Justin Welby and the future of Anglicanism


James Sharpe,

The Church of England has done quite a remarkable thing in appointing Justin Welby as the new Archbishop of Canterbury. Despite his seemingly conventional beginnings at Eton and Cambridge, he is far from an establishment figure. Unlike his predecessors who either rose steadily through the episcopal ranks or had glittering academic careers, Justin Welby spent more than a decade as an oil executive. It is a sign of how much the Anglican Church, or, rather, how the world in which the Anglican Church is desperately trying to find a role, has changed that someone like Justin Welby could even be considered.

It bodes well for the Church that it recognises the importance of engaging with its flock and the general public, but Justin Welby is going to find his role difficult. First he faces the challenge of making his Church relevant to those who are now only Anglican in name or worse. And secondly, he must try to keep the Anglican Churches across the globe together in the face of religious challenges arising from the a changing world. In all this, the latter is far more important and can only be achieved by maintaining a tough conservative stance. It is too early to tell how well Welby will achieve this, but his most recent and liberal comments on things like gay marriage and women bishops may make his future as head of the Church of England easier, but as primus inter pares of the Anglican Communion rather harder.

We must at all times be conscious of the important role the Church of England plays in modern Britain. Fewer people may go to church or even define themselves as Christian, but it remains an established religion. The UK continues to have leaders of the Church sitting in its legislature in the form of the Lords Spiritual. Indeed, the current form of the Church of England only arose because of the wandering eye of Henry VIII. Ultimately, the origins of the Anglican Church are rooted in the secular world. Although Henry VIII and Elizabeth I appropriated new strains of Christian theology on which to base their Church, the reasoning behind it was secular. It was only with state-sanction and later state-approval that the fundamental tenants of the Church were developed and adopted. As such, unlike most churches, it is peculiarly vulnerable to popular opinion and state intrusion. By way of comparison, there is no question that the theology and teaching of the Catholic Church is based entirely on internal decision-making. It is far less clear-cut when it comes to the Church of England.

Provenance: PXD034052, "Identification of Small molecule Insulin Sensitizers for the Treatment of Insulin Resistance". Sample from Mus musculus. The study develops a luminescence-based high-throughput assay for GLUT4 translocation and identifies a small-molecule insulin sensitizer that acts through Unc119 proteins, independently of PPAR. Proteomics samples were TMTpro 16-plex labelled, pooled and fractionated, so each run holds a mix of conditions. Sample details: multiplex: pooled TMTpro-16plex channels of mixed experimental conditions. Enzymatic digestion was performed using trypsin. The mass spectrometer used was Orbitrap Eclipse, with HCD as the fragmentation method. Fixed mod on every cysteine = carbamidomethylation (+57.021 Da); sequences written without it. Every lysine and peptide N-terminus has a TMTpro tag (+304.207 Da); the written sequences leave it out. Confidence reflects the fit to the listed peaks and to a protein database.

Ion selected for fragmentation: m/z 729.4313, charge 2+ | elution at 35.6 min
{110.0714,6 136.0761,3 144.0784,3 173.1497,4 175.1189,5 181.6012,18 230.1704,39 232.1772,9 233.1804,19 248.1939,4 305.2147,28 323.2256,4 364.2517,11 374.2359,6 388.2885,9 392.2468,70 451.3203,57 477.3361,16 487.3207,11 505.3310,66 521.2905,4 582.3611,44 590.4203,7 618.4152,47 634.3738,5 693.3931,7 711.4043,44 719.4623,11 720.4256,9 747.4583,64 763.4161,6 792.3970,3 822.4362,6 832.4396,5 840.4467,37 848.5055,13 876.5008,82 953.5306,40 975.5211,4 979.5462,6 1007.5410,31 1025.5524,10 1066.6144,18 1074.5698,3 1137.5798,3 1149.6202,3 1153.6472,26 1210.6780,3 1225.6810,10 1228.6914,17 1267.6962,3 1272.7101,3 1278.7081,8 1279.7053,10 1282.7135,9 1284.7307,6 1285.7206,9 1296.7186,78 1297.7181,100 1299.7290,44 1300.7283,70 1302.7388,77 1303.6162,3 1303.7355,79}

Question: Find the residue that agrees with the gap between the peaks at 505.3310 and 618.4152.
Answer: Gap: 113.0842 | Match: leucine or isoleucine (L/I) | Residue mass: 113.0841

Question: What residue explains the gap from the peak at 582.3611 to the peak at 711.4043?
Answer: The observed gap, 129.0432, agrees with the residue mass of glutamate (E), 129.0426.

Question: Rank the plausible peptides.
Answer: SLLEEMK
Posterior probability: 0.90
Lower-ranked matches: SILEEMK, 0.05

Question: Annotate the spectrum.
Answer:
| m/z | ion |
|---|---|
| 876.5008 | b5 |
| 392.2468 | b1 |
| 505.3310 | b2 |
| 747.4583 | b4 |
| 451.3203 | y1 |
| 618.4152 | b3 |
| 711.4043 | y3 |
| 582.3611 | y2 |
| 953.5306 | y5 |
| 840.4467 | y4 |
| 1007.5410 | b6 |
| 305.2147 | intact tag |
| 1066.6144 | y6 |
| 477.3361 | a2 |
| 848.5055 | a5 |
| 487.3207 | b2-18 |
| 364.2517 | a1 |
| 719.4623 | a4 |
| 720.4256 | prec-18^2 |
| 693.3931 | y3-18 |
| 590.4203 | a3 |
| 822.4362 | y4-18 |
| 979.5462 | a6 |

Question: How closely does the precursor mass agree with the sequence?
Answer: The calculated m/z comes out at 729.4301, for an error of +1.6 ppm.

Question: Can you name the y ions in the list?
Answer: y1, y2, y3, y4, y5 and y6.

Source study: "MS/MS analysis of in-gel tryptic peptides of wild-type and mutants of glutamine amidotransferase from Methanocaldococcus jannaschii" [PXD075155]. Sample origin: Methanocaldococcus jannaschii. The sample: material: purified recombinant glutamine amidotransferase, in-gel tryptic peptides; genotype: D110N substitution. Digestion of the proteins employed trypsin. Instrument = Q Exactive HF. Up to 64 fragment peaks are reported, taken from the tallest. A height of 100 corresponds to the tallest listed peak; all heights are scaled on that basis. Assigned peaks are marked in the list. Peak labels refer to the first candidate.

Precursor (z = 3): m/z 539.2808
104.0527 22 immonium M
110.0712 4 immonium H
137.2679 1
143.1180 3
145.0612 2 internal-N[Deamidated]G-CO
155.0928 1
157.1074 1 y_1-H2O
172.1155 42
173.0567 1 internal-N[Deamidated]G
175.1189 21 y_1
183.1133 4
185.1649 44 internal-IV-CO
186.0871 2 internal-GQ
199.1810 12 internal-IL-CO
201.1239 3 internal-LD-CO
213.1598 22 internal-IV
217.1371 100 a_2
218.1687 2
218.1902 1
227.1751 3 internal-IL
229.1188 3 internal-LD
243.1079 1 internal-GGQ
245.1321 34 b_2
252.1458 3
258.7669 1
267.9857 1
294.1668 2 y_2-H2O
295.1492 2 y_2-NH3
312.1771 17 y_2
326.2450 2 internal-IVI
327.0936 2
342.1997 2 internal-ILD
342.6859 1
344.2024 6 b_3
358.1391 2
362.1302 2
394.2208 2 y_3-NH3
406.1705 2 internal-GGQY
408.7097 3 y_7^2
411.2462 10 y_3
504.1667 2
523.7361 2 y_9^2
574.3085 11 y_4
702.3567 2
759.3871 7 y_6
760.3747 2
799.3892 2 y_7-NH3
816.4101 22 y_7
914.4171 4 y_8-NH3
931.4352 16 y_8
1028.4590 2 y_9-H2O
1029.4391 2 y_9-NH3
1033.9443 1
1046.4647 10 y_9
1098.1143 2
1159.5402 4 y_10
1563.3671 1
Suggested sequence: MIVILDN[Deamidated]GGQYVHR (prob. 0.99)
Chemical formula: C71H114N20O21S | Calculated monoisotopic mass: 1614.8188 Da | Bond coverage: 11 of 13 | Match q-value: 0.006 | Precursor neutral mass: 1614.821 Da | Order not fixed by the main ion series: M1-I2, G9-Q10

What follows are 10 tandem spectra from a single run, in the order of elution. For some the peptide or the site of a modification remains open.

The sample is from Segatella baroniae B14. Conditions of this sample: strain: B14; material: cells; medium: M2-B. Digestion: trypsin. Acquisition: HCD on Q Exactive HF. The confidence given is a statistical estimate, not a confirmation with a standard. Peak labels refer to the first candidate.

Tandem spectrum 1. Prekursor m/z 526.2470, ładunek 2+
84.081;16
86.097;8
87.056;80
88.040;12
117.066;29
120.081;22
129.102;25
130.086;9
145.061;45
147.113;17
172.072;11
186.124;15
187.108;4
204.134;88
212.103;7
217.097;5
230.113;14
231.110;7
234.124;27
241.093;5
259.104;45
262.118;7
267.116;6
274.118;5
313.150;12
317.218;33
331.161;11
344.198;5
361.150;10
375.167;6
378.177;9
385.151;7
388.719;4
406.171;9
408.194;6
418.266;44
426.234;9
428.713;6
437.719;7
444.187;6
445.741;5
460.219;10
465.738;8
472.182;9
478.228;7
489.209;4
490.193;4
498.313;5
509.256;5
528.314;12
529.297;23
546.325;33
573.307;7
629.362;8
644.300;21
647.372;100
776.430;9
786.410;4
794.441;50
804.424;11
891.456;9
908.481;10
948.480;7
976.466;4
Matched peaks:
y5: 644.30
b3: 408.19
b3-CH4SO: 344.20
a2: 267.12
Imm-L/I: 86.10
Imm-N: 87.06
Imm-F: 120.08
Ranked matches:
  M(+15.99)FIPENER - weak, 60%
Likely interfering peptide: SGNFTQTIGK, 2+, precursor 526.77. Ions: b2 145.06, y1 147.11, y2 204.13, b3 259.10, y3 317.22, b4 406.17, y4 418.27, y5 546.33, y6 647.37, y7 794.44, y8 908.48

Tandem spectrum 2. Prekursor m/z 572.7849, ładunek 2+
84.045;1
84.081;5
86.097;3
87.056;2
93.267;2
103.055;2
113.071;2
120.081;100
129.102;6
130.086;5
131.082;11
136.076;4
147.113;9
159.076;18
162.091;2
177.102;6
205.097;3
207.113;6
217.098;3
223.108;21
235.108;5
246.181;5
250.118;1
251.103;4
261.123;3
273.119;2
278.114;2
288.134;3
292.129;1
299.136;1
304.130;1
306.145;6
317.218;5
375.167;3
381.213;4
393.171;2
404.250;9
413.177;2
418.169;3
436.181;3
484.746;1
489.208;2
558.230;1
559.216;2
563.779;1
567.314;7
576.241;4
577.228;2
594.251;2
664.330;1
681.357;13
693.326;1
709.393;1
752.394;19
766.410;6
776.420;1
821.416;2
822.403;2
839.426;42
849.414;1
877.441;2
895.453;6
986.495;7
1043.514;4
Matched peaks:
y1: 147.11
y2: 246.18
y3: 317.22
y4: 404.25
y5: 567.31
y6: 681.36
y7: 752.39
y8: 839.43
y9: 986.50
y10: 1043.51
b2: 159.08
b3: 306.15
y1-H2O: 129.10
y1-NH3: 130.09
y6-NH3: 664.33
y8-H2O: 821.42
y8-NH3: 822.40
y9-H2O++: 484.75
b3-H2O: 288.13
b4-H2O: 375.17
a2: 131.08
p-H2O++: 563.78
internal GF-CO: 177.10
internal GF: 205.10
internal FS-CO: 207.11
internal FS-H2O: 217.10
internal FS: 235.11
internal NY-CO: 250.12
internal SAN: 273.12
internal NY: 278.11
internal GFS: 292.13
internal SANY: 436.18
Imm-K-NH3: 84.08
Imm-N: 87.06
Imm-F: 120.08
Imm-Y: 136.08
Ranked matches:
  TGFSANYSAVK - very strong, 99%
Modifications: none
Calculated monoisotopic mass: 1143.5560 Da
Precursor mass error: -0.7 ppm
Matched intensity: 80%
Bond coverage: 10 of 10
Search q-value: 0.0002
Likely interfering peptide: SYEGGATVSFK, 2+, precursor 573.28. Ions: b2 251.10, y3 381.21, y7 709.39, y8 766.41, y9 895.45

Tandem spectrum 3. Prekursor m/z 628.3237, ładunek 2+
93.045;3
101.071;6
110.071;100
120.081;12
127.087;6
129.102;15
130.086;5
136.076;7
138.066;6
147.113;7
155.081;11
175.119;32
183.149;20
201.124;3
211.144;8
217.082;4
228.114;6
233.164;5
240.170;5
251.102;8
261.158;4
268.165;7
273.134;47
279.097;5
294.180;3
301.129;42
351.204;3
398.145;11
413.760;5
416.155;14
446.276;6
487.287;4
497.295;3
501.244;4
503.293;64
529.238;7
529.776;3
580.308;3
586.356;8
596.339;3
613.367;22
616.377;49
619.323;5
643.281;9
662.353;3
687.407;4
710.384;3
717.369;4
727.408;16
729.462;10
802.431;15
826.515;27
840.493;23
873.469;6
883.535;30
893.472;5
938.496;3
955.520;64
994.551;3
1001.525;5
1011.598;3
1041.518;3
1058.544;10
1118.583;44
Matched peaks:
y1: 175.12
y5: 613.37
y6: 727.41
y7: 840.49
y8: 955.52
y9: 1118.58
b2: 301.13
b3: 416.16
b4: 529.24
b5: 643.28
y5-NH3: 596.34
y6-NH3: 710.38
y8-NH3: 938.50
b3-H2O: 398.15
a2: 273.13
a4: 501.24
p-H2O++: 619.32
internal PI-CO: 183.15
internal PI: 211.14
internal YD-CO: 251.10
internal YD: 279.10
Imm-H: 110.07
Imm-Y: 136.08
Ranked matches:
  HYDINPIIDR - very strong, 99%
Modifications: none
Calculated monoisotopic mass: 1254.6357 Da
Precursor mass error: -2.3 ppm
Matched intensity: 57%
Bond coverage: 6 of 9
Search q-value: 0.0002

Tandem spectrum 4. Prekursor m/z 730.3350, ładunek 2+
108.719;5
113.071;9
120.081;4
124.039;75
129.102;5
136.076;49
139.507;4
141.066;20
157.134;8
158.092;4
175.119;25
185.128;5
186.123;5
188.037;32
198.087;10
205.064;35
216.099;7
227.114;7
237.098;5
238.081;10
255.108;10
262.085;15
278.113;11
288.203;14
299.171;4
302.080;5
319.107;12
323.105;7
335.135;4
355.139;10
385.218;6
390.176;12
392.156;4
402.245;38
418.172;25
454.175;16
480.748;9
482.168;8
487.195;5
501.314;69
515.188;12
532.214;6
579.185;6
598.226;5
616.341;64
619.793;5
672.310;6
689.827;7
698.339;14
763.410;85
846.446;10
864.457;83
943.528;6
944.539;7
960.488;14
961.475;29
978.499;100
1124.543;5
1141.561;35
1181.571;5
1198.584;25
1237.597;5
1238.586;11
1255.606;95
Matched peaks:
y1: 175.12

There are 38 self-governing churches which make up the Anglican Communion, of which the Archbishop of Canterbury is titularly its head. Maintaining this union is an increasingly difficult task. Justin Welby, as head of the Church of England, will be in the difficult position of presiding over a diverse Church spread across the globe, and yet head of one of its most liberal parts. Justin Welby has already shown some of his more liberal leanings in his approval of women bishops and, after the announcement of his appointment, backed away from his opposition to gay marriage by promising to ‘rethink’. This is unlikely to appease the more conservative churches in the Communion and will make the possibility of schism, which dogged Rowan Williams throughout his tenure, endemic.

The only way Justin Welby can be a successful Archbishop of Canterbury is to avoid bending to the will of popular opinion. Despite its origins, the Church of England is now an independent church which only happens to be embedded within the British constitution by accident of history. Modern church leaders have sort to remain relevant by adopting what-they-believe-to-be progressive, liberal religious policies. The result has been declining membership and the reason is obvious. Conservative conviction inspires people to faith far more effectively than liberal wishy-washiness. Consider the difference between a political party and a church. Politics is about getting as many votes as possible at election time and to achieve this politicians rush towards the centre ground. Religions do not work this way because they do not want your loyalty just for one vote, but for all time. As such, neglecting or bending your moral code just to make you slightly more appealing to people who would not adhere to your religious code anyway is unlikely to get you many new followers, but is likely to alienate those who already are.

It is not for nothing that the Catholic Church has seen an increase in its membership in recent years. Its strength lies precisely in its intransigence: it knows what it believes and can therefore make a believable claim to a moral monopoly needed to achieve salvation. If the tenants of faith are so loose and so changeable, as is seemingly the case with the Church of England, salvation is possible without faith or adherence.

Justin Welby would do well to learn this lesson before he falls into the trap Rowan Williams fell into of attempting to please everyone and satisfying no-one.


  1. Jane – How exactly do 26 bishops in the House of Lords “legislate their views” over you? You’re talking about 26 people in a legislature made up of nearly 1,000 people, which is – in any case – a revising chamber that produces almost no primary legislation.

  2. ‘Conservative conviction inspires people to faith far more effectively than liberal wishy-washiness.’ As a ‘wishy-washy’ liberal, I have faith that the Church will fail. As it should. Get the Church out of the House of Lords, they have no right to legislate their views over me.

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